Wonderblood Hardcover – 8 May 2018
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- Hardcover : 304 pages
- ISBN-10 : 1250066069
- ISBN-13 : 978-1250066060
- Product Dimensions : 16.28 x 2.92 x 24.38 cm
- Publisher : St Martin's Press (8 May 2018)
- Language: : English
- Best Sellers Rank: 664,743 in Books (See Top 100 in Books)
- Customer Reviews:
Whicker has imagined a fierce future...Dense, dark, haunting. --Booklist
Whicker's debut sets the stage for a possible series full of bloodlust, court intrigue, and unforgettable characters. For fans of Emily St. John Mandel's Station Eleven, N.K. Jemisin's Broken Earth series, and George R.R. Martin's Song of Ice and Fire books. --Library Journal
Told in rich, dense prose, Whicker's fantasy feels like a blood-steeped dream: there are mummified heads and a religion based on astronauts. The story's voice is vibrant and warm as the Florida heat --Publishers Weekly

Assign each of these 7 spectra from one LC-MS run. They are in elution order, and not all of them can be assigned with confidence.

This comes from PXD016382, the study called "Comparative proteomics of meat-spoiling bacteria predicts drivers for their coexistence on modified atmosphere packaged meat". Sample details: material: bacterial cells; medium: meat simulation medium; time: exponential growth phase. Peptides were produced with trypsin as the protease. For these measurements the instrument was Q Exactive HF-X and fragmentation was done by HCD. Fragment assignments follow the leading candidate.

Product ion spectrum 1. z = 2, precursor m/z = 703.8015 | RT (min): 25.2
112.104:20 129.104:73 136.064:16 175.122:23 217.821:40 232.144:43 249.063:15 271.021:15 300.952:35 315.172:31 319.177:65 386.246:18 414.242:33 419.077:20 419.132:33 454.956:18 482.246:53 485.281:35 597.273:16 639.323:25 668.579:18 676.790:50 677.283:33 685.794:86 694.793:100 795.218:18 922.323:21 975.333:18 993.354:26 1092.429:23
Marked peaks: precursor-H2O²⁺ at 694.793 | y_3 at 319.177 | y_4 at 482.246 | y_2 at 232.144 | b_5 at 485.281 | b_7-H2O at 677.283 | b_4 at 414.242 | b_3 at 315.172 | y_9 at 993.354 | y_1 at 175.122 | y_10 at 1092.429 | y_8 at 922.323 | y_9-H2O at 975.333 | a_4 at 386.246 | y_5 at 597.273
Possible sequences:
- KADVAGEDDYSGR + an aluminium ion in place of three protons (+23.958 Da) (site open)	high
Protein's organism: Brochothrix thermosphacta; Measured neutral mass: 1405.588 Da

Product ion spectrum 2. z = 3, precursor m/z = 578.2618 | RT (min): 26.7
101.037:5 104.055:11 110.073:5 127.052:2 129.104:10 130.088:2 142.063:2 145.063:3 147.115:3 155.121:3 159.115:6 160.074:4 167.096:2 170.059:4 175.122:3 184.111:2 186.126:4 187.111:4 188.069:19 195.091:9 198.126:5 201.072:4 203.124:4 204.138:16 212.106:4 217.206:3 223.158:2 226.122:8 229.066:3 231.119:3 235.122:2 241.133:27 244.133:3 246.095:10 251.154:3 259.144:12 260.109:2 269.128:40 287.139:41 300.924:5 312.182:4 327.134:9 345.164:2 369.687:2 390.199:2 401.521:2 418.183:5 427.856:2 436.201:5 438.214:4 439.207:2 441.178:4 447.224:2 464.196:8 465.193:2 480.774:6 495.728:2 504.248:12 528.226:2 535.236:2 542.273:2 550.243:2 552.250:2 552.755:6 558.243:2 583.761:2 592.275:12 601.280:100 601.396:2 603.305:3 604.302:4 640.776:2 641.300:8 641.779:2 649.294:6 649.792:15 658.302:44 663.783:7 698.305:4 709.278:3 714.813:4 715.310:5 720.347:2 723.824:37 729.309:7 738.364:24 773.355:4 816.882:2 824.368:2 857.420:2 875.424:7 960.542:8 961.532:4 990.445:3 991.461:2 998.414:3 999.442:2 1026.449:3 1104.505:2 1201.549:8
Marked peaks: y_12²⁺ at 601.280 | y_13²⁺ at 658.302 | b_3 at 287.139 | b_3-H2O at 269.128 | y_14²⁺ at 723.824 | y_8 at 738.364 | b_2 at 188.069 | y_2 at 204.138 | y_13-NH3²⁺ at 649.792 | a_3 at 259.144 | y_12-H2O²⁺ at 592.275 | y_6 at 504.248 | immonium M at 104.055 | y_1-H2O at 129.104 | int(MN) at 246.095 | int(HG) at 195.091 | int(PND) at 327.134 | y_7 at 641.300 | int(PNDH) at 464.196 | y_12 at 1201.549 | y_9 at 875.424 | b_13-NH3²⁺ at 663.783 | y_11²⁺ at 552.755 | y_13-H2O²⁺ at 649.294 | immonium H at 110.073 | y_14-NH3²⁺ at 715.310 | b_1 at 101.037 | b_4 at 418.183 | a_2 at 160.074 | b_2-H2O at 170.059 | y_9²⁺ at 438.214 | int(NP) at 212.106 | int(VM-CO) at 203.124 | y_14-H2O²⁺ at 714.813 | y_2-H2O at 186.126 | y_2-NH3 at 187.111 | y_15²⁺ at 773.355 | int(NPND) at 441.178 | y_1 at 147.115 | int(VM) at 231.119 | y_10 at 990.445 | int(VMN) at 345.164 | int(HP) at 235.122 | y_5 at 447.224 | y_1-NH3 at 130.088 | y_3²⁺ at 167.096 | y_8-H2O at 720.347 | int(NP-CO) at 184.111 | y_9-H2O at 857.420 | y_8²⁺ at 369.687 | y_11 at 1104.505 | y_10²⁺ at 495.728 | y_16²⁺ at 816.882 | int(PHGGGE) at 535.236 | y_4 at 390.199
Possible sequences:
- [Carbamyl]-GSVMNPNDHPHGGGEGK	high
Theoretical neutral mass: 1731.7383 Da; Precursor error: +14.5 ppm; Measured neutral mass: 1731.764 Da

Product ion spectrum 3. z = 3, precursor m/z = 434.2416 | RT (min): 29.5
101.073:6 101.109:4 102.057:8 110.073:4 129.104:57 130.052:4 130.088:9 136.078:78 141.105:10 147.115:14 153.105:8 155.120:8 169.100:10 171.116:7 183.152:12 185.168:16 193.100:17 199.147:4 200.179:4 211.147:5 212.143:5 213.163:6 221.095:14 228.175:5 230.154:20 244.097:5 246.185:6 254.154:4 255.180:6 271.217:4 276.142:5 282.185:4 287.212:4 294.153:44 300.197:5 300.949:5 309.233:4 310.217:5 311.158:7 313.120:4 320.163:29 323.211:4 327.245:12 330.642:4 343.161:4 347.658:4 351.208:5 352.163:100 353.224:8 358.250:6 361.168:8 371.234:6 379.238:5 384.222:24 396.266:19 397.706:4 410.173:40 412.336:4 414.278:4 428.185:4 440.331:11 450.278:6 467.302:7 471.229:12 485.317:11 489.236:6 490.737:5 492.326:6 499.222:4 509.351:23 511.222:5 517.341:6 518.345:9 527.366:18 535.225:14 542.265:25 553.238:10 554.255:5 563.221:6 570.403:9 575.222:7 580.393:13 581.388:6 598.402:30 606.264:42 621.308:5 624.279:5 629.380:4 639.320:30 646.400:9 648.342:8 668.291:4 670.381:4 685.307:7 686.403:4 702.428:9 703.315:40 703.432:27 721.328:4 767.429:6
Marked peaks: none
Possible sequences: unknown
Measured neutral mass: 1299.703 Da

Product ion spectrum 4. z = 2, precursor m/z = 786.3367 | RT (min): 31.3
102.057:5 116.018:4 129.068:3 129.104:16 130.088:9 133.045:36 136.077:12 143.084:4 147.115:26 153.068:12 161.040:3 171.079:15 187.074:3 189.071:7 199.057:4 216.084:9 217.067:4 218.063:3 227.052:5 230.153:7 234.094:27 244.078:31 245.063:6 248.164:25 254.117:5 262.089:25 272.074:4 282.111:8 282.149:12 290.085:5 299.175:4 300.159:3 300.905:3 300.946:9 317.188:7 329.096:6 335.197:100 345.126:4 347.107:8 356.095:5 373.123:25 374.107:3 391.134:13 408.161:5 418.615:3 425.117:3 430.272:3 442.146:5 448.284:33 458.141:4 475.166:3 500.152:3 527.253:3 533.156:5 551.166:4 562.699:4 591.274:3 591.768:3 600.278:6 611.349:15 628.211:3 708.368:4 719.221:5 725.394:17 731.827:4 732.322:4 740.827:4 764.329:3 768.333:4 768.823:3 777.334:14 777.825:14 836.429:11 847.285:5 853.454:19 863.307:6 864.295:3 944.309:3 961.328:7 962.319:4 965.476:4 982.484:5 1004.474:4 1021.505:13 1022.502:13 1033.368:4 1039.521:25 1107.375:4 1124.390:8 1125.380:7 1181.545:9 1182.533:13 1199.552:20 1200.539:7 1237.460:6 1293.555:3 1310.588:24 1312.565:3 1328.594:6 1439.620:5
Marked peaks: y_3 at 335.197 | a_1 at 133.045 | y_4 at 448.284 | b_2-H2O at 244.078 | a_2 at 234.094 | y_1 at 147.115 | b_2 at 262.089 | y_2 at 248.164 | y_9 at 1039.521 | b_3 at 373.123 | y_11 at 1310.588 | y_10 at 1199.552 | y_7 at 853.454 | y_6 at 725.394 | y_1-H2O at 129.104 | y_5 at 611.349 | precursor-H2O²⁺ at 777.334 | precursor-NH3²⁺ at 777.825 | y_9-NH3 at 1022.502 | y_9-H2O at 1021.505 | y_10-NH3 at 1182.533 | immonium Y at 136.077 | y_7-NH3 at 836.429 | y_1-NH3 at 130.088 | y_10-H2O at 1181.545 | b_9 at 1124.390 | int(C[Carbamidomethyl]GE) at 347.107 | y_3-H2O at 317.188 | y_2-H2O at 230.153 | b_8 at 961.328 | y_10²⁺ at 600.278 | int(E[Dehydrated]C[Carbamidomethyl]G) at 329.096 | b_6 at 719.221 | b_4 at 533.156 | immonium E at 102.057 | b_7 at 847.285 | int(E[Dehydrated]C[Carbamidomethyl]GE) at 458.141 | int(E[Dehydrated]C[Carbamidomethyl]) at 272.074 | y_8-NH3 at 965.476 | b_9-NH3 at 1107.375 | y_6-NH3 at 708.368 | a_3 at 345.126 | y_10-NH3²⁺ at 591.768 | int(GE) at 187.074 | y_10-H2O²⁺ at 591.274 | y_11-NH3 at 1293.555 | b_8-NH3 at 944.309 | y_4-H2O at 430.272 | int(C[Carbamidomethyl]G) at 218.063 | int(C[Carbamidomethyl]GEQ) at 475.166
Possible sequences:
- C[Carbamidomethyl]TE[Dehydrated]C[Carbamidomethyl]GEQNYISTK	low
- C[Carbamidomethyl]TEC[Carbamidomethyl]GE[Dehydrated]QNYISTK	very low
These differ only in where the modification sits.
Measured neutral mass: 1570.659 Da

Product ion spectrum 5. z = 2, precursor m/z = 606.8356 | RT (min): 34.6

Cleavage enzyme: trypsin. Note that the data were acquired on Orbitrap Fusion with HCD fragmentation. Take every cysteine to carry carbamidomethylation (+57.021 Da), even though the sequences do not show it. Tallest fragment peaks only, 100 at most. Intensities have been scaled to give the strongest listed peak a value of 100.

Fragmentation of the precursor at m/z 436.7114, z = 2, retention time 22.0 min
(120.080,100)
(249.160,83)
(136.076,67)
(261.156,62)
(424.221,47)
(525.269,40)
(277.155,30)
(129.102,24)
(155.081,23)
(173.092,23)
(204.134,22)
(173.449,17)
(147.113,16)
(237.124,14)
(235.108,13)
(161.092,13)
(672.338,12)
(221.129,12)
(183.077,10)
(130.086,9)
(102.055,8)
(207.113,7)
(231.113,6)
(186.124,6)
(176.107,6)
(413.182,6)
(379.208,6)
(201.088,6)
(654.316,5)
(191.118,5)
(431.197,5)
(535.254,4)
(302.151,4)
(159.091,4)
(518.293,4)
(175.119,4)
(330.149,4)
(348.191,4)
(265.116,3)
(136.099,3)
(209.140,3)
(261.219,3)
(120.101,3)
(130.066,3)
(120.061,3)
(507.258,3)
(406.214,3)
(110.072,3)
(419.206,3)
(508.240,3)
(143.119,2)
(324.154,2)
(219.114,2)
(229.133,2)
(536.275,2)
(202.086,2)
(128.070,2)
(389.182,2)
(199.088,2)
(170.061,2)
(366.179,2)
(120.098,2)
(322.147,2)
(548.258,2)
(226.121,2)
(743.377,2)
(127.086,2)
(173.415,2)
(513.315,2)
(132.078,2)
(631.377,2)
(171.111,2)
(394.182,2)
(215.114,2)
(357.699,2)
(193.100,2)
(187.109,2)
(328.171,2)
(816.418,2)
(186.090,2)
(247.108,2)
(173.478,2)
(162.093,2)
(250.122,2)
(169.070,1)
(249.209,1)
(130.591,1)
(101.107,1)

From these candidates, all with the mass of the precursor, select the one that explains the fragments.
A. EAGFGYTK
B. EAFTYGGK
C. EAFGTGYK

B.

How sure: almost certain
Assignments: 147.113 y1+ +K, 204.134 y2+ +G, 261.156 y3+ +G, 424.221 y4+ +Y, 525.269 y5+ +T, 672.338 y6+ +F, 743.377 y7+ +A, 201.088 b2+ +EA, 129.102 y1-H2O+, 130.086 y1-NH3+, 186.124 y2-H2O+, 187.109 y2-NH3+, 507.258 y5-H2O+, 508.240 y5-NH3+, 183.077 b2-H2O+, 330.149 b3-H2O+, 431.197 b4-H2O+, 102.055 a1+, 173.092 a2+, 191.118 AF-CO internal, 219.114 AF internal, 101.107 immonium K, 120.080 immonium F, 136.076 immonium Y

In a novel marked with heart-stopping violence, brutal ritual, surreal courtly intrigue, and moments of piercing beauty, Julia Whicker imagines a clash of religions in a broken future. The characters, and their world, are unforgettable. --Vivien Shotwell, author of Vienna Nocturne
Visceral and intense... a fully built-out world, rich with color and detail. --Charles Yu, author of How to Live Safely in a Science Fictional Universe
Wonderblood is a richly imagined, otherworldly tale about the power - and danger - of faith and belief. I loved this book's beautiful prose and its startling, brutal, and poetic images; I loved its unique premise and masterful worldbuilding; I loved its complicated, passionate, and mesmerizing characters. Julia Whicker is a genius. This is a strange, daring, and masterful first novel. --Edan Lepucki, New York Times bestselling author of California
A richly imagined broken world, one whose land, customs, history, and people are so sharply conveyed that they seem almost to have been incised into the page. I admire Wonderblood for its absorbing and unsettling story, for the uncanny beauty of its prose, but above all else for the daring of its tone, which begins in pitch darkness and brightens not to white but to a more lustrous black. --Kevin Brockmeier, New York Times bestselling author